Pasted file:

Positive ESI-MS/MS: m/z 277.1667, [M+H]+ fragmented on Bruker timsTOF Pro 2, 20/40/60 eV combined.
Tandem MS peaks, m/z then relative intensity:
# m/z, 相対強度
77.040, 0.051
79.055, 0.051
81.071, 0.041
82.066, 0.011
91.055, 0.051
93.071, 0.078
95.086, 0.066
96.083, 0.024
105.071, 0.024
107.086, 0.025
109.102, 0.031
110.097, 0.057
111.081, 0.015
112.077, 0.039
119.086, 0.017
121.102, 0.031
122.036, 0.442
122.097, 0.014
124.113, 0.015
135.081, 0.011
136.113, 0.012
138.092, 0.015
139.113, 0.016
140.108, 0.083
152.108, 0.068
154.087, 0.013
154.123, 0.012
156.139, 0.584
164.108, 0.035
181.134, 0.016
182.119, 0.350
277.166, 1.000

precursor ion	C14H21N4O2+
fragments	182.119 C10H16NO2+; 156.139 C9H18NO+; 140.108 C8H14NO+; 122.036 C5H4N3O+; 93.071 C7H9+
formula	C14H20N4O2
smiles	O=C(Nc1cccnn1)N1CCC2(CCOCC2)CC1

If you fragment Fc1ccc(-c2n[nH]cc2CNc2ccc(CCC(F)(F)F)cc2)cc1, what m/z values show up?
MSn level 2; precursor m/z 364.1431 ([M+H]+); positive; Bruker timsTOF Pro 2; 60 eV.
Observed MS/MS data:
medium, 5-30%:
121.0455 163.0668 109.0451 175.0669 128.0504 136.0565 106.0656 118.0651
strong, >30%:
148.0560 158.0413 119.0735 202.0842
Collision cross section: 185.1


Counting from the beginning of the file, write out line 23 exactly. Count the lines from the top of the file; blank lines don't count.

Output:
135.081, 0.011